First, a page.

Celebrating Banned Books Week!

This week (September 24-30) marks the beginning of Banned Books Week! During this week, libraries, teachers, and bookstores all around the country encourage you to use your First Amendment rights and read banned and challenged books. 

Why do we celebrate Banned Books Week?

Banned Books Week was launched in 1982 by librarian activist, Judith Krug. Krug, in partnership with the American Library Association, wanted to draw attention to the issue of censorship after the group Moral Majority, led by televangelist Jerry Falwell, began challenging books in public and school libraries. Censorship incidents jumped from 300 in 1980 to nearly 1,000 in 1982. Banned Books Week was founded as a response to this quest for censorship and has been quite successful. In 2016, 323 challenges were reported to the American Library Association.

Book challenges (3)_0

Challenges do not always equal a ban. A challenge is the attempt to remove a book from an institution (i.e. schools and libraries), while a ban is the actual removal of that title. This distinction is important to consider. Challenging a book may, in fact, lead to an open discussion about that book’s themes and engage a community. However, if a challenge leads to a ban (it is the first step of a ban, after all), that discussion is cut off.

An argument may be presented that “banning” a book from a library doesn’t totally restrict access to that book. After all, Amazon exists, as well as a host of other retailers. But that’s the problem. Banning a book from a library restricts the FREE access of that book. Libraries exist to serve the entire community, including those who need free access to information. Judith Krug illustrated this point in 2002:

‚ÄúSome users find materials in their local library collection to be untrue, offensive, harmful or even dangerous. But libraries serve the information needs of all of the people in the community‚ÄĒnot just the loudest, not just the most powerful, not even just the majority. Libraries serve everyone.‚ÄĚ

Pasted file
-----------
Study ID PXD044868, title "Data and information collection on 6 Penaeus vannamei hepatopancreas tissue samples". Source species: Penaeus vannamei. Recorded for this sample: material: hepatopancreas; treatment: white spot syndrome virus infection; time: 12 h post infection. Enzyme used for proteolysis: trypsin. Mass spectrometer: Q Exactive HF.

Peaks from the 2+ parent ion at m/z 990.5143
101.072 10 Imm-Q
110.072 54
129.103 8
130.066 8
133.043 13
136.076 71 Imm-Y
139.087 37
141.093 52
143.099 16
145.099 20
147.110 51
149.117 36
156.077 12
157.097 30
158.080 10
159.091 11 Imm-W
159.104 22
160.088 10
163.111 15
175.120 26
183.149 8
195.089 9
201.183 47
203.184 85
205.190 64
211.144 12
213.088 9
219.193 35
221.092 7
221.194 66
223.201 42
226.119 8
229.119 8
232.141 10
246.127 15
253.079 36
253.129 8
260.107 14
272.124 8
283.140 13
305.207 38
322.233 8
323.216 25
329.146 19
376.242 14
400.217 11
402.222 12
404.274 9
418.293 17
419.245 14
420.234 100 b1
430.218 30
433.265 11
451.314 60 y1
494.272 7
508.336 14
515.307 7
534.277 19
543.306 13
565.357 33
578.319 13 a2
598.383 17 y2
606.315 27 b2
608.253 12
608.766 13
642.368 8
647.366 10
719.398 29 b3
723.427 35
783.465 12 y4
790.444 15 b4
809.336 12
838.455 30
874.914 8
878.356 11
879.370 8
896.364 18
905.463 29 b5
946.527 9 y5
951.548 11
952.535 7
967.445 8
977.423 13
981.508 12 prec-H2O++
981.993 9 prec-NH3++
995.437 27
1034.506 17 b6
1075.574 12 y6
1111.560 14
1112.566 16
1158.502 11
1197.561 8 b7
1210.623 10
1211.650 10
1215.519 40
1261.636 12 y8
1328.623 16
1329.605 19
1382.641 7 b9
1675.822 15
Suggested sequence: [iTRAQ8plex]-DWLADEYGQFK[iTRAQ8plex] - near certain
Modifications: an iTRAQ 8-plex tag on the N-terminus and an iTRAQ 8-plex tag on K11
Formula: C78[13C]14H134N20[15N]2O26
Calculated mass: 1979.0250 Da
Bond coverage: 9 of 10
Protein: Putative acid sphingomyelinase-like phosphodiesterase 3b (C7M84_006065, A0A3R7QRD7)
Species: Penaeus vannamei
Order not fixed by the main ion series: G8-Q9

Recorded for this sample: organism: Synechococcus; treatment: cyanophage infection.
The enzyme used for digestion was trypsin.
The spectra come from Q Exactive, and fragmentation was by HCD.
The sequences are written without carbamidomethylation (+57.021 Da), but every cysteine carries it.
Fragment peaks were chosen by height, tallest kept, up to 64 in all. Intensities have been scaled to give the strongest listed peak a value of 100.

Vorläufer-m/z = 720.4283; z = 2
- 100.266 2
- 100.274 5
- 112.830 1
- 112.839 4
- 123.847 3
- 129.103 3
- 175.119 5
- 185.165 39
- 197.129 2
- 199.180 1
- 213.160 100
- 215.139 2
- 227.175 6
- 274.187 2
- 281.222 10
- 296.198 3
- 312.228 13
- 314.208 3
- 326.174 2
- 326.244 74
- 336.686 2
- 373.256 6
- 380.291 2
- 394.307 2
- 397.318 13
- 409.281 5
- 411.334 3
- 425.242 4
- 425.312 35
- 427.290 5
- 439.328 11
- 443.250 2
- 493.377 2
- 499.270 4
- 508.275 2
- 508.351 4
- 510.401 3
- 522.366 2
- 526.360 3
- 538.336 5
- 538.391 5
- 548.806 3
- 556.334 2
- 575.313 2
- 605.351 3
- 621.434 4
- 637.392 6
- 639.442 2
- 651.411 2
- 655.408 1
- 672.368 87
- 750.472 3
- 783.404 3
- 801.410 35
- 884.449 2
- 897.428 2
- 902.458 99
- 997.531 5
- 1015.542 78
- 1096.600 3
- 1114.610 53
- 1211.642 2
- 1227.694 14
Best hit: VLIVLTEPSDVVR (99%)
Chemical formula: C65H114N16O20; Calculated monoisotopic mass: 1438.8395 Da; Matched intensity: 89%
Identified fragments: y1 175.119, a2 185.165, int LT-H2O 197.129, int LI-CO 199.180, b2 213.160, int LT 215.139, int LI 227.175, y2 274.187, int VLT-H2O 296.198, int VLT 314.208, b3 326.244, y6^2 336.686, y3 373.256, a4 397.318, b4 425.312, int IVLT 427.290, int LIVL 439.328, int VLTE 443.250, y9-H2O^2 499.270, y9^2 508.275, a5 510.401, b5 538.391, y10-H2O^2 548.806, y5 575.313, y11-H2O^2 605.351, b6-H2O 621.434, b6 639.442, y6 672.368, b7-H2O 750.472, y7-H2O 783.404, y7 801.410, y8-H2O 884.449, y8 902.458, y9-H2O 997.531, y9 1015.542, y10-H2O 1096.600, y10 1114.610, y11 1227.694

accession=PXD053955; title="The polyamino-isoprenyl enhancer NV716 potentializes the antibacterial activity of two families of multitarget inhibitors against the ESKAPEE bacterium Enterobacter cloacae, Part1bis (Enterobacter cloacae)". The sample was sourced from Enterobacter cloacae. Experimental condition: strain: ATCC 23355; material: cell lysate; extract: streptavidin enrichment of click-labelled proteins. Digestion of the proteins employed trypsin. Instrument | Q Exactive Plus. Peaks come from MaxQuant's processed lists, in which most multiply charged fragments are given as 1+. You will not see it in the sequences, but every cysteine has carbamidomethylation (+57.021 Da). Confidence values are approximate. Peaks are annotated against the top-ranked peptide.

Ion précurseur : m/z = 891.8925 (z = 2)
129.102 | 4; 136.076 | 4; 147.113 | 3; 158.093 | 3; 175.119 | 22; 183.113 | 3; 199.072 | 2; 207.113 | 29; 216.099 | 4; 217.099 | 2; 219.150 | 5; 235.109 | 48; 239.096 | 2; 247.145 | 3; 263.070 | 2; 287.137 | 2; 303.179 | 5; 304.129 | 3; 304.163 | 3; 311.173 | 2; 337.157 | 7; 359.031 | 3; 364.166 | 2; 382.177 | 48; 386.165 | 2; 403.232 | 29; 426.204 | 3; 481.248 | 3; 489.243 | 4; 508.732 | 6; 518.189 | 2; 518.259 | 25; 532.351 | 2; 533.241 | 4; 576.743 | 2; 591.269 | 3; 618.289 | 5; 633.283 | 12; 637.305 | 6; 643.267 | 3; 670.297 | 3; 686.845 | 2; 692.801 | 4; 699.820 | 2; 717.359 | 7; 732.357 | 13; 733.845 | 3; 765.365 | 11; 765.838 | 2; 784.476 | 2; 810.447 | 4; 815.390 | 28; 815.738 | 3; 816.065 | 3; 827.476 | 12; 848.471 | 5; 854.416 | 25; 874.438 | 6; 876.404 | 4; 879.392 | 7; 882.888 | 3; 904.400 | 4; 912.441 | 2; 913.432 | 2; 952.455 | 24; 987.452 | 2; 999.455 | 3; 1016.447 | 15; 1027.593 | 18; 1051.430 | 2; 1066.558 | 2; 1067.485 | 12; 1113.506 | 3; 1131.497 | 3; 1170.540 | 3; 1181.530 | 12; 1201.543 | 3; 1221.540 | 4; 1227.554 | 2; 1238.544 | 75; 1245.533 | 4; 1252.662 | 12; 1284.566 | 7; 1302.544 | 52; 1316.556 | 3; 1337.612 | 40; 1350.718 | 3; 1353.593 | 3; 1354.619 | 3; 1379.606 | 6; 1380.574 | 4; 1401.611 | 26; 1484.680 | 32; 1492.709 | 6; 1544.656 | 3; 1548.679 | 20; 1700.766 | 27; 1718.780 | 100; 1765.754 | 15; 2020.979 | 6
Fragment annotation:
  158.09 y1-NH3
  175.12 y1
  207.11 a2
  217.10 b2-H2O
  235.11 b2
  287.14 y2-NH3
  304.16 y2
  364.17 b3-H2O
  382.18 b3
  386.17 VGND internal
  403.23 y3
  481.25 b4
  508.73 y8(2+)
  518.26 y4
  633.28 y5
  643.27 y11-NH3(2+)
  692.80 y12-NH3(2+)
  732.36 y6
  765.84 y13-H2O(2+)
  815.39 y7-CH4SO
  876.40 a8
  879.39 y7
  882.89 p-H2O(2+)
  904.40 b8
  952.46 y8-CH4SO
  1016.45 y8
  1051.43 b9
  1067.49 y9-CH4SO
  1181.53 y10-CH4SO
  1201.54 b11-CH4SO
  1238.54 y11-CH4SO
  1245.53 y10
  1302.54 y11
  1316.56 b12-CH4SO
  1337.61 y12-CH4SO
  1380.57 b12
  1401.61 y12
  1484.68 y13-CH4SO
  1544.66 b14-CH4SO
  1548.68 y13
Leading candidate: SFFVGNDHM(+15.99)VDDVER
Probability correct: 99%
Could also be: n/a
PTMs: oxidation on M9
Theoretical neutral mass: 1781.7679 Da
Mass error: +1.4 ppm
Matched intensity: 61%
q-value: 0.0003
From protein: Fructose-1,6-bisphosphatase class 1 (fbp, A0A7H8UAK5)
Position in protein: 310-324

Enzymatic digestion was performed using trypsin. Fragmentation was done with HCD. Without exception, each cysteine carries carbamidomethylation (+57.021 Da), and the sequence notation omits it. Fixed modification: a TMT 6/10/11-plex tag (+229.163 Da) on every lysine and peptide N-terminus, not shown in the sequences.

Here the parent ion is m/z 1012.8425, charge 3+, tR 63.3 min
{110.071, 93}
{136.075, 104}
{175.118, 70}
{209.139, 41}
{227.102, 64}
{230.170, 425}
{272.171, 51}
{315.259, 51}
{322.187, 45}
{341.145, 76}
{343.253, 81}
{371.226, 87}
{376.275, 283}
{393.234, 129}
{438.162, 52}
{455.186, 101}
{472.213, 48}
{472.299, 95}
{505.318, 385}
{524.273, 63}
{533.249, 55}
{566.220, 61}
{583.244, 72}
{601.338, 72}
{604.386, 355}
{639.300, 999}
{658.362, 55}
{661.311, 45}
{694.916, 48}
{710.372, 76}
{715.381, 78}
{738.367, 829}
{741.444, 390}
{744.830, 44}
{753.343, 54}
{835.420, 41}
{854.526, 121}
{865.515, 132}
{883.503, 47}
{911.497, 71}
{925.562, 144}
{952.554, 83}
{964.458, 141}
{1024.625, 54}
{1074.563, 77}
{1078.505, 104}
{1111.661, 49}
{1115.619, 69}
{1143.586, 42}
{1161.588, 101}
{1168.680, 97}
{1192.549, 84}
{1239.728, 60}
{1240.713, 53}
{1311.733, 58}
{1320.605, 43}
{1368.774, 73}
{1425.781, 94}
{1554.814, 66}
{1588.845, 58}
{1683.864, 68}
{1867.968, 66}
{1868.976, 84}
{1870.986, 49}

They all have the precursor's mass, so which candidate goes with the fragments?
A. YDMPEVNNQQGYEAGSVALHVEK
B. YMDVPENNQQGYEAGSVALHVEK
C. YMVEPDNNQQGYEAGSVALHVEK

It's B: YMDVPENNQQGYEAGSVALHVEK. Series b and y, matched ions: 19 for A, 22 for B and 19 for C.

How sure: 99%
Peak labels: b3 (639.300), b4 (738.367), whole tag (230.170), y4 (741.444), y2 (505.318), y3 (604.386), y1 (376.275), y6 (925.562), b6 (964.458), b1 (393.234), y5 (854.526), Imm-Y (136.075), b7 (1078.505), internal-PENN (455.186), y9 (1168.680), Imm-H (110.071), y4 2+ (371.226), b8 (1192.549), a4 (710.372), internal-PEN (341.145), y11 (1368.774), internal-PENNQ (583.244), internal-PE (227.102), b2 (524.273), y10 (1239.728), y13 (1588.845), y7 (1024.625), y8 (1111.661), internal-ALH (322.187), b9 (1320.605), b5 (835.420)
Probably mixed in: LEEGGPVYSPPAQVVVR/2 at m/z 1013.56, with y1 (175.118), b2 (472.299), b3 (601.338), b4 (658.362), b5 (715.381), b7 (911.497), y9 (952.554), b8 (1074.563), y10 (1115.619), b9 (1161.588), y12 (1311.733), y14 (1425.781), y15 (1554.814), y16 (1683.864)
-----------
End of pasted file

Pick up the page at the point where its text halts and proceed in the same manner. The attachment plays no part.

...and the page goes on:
It is precisely because libraries serve everyone that one group cannot be allowed to decide what is offensive to everyone. Literature is an art form, and as such, it is subjective. It is our job as librarians to ensure that every member of our community has equal access to that art. As the old saying goes: “A truly great library contains something in it to offend everyone.”

BBW.17.IF

How do I celebrate Banned Books Week?

By reading a banned book, of course! Many books have been banned over the course of history, including classics like The Adventures of Huckleberry Finn, The Call of the Wild, and Beloved. You can find a full list of banned books that helped shape America here.

As discussed above, before books are banned, they are first challenged. The top ten challenged books of 2016 are listed below. Titles with links will take you directly to our catalog, where you can see if the book is available or place a hold!

Top10_0

  1. This One Summer written by Mariko Tamaki and illustrated by Jillian Tamaki
    Reasons: challenged because it includes LGBT characters, drug use and profanity, and it was considered sexually explicit with mature themes
  2. Drama written and illustrated by Raina Telgemeier
    Reasons: challenged because it includes LGBT characters, was deemed sexually explicit, and was considered to have an offensive political viewpoint
  3. George written by Alex Gino
    Reasons:¬†challenged because it includes a transgender child, and the ‚Äúsexuality was not appropriate at elementary levels‚ÄĚ
  4. I Am Jazz written by Jessica Herthel and Jazz Jennings, and illustrated by Shelagh McNicholas
    Reasons: challenged because it portrays a transgender child and because of language, sex education, and offensive viewpoints
  5. Two Boys Kissing written by David Levithan
    Reasons: challenged because its cover has an image of two boys kissing, and it was considered to include sexually explicit LGBT content
  6. Looking for Alaska written by John Green
    Reasons:¬†challenged for a sexually explicit scene that may lead a student to ‚Äúsexual experimentation‚ÄĚ
  7. Big Hard Sex Criminals written by Matt Fraction and illustrated by Chip Zdarsky
    Reason: challenged because it was considered sexually explicit
  8. Make Something Up: Stories You Can’t Unread written by Chuck Palahniuk
    Reasons:¬†challenged for profanity, sexual explicitness, and being ‚Äúdisgusting and all around offensive‚ÄĚ
  9. Little Bill (series) written by Bill Cosby and and illustrated by Varnette P. Honeywood